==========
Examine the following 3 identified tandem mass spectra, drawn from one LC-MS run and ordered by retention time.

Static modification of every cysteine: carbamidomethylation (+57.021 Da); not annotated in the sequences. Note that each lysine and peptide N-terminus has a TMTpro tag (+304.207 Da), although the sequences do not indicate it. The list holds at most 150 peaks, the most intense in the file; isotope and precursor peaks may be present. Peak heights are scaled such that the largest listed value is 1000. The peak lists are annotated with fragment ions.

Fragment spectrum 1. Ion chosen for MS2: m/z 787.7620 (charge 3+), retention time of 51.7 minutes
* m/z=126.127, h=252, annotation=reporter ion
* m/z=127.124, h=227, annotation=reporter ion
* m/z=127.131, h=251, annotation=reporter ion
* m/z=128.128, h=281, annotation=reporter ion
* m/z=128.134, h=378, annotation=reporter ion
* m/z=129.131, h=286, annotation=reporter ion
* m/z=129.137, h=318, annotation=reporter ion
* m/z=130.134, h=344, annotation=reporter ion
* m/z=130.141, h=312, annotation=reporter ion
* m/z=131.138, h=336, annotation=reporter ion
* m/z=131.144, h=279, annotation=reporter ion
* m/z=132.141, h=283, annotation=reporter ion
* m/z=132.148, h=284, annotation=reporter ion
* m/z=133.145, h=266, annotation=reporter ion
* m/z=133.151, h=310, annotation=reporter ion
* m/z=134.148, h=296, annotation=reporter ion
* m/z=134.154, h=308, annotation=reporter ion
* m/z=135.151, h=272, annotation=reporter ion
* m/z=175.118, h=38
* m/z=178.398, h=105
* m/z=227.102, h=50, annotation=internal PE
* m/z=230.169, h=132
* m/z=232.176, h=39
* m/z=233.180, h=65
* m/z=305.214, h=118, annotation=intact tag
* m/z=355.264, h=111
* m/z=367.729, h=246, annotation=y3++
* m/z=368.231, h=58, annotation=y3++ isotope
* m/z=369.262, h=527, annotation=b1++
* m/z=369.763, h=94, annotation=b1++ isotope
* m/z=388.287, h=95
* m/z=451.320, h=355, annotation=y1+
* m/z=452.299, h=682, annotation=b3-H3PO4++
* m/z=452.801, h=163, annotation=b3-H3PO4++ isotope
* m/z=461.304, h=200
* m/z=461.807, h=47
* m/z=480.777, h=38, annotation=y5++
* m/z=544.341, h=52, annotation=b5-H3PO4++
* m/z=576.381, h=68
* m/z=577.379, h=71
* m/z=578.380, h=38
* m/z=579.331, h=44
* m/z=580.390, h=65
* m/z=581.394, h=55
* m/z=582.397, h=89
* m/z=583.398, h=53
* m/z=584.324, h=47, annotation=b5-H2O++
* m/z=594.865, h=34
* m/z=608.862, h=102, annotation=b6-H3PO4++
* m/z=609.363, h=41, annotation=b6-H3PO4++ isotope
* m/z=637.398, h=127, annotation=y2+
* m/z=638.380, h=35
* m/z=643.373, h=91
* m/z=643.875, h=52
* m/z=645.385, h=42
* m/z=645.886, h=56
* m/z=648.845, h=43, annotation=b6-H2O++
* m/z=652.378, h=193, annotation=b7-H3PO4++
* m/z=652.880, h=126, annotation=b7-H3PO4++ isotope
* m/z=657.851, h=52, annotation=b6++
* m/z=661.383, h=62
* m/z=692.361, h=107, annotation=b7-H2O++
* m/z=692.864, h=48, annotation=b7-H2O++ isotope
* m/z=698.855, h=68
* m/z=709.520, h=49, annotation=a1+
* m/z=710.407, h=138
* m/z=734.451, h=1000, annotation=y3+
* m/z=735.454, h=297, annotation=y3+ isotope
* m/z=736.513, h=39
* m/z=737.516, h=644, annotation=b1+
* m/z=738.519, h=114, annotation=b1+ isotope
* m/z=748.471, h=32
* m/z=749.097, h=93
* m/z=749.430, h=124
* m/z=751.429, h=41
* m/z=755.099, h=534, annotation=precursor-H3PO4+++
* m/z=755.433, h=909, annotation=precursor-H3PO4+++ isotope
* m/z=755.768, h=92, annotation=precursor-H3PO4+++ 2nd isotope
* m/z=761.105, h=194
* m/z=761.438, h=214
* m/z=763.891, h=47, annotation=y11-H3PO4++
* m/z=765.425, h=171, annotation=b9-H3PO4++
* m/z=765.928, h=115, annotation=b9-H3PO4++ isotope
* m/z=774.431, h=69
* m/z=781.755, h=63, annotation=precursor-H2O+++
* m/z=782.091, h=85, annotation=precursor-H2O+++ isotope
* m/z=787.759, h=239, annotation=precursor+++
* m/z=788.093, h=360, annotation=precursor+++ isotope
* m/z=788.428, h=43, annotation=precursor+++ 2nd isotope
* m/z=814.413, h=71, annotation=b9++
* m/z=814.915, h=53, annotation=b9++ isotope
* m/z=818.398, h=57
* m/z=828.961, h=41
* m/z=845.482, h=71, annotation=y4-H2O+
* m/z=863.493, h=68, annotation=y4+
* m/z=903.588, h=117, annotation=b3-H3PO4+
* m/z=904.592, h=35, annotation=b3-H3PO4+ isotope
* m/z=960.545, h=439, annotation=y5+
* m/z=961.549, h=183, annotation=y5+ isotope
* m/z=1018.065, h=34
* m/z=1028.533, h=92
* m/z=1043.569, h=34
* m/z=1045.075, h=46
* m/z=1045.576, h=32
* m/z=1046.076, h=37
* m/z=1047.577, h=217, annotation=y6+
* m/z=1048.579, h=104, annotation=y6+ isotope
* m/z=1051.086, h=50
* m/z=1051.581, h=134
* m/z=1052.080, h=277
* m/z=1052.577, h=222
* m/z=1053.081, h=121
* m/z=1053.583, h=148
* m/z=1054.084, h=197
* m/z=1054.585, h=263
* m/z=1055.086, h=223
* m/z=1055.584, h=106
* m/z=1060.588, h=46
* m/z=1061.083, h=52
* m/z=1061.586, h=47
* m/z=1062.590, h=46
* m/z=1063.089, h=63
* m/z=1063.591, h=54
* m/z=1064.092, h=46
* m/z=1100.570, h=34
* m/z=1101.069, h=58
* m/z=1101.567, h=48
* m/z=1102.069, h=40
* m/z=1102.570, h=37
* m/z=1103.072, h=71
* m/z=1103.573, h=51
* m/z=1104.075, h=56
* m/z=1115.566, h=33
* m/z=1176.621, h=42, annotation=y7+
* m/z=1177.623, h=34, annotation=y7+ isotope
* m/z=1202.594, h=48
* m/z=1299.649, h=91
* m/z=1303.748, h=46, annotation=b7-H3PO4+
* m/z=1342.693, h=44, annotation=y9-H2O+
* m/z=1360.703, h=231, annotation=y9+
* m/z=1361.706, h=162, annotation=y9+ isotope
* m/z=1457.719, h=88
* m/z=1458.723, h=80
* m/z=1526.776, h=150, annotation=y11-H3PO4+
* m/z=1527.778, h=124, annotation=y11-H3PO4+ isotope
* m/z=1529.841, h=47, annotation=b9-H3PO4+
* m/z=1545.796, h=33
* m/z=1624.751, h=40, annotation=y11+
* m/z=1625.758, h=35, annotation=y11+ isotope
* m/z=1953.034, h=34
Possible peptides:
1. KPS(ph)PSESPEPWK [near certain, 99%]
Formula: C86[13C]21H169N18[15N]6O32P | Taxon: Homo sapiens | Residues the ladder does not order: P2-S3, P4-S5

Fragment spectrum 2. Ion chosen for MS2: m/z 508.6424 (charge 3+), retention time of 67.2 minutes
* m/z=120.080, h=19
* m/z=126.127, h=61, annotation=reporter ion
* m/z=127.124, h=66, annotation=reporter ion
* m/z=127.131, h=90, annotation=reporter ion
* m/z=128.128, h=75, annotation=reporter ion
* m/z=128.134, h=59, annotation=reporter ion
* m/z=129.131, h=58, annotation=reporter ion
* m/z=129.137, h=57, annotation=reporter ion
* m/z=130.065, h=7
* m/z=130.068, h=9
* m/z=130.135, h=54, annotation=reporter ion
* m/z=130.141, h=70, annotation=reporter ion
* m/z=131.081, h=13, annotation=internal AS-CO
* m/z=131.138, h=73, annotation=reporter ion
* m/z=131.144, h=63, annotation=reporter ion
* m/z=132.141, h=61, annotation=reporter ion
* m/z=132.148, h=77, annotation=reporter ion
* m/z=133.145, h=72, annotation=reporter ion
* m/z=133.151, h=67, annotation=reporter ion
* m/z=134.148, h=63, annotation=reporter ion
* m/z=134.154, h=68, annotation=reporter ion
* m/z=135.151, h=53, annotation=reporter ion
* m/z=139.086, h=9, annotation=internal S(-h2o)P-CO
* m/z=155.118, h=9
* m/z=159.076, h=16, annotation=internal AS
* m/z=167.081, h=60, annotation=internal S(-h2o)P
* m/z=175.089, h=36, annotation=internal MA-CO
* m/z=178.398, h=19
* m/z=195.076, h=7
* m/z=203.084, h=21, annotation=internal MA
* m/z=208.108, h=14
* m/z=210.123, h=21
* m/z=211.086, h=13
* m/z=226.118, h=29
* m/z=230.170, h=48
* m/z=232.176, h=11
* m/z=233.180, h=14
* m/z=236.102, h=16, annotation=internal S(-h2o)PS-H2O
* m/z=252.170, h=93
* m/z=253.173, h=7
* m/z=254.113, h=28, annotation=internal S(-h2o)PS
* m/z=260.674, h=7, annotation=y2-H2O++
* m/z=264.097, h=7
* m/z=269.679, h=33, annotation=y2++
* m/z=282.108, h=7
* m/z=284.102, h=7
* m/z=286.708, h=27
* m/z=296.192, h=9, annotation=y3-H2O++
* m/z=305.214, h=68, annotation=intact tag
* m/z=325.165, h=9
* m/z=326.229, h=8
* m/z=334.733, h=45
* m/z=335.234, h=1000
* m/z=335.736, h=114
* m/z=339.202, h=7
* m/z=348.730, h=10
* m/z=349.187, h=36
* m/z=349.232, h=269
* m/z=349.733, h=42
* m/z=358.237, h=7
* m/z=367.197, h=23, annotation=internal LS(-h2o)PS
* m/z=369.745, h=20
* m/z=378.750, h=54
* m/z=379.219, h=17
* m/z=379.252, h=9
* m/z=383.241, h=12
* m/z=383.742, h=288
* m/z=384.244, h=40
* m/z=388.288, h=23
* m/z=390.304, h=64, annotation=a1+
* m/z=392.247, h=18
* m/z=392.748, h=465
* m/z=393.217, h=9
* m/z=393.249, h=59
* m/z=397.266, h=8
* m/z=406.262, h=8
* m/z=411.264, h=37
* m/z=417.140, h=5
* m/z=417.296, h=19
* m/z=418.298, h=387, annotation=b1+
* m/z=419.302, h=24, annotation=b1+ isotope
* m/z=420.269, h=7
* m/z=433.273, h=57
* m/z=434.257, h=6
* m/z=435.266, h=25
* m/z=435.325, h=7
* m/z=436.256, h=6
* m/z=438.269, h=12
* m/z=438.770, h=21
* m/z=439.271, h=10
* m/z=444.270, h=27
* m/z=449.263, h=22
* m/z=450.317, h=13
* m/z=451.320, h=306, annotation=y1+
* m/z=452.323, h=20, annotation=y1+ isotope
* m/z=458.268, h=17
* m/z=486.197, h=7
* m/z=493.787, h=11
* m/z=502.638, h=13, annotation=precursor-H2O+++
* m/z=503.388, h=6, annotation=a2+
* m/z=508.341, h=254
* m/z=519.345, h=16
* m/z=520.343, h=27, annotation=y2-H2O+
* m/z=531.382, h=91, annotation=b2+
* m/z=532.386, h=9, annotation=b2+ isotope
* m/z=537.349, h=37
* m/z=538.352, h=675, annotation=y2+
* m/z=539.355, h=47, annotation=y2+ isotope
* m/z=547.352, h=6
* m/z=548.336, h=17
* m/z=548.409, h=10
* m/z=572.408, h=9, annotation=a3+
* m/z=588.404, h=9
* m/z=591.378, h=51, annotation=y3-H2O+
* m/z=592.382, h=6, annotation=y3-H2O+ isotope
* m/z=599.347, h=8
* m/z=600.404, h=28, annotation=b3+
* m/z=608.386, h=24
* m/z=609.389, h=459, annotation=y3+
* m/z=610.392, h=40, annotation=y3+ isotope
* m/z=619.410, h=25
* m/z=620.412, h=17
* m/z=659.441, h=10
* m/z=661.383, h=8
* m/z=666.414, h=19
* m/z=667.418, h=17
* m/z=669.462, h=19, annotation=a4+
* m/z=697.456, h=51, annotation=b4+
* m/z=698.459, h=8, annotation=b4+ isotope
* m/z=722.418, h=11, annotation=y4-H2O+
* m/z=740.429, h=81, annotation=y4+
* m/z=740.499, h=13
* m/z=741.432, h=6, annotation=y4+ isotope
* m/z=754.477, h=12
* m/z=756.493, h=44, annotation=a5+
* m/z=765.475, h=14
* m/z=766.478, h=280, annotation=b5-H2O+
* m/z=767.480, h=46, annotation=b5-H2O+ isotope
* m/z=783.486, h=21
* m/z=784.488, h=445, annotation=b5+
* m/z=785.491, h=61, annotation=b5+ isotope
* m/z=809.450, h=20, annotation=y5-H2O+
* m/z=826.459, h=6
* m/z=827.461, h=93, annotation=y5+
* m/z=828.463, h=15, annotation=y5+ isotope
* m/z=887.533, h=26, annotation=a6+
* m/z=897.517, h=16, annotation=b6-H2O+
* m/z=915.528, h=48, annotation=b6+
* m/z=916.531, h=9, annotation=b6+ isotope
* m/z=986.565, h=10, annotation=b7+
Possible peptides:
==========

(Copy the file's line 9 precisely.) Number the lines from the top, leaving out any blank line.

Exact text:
* m/z=129.131, h=286, annotation=reporter ion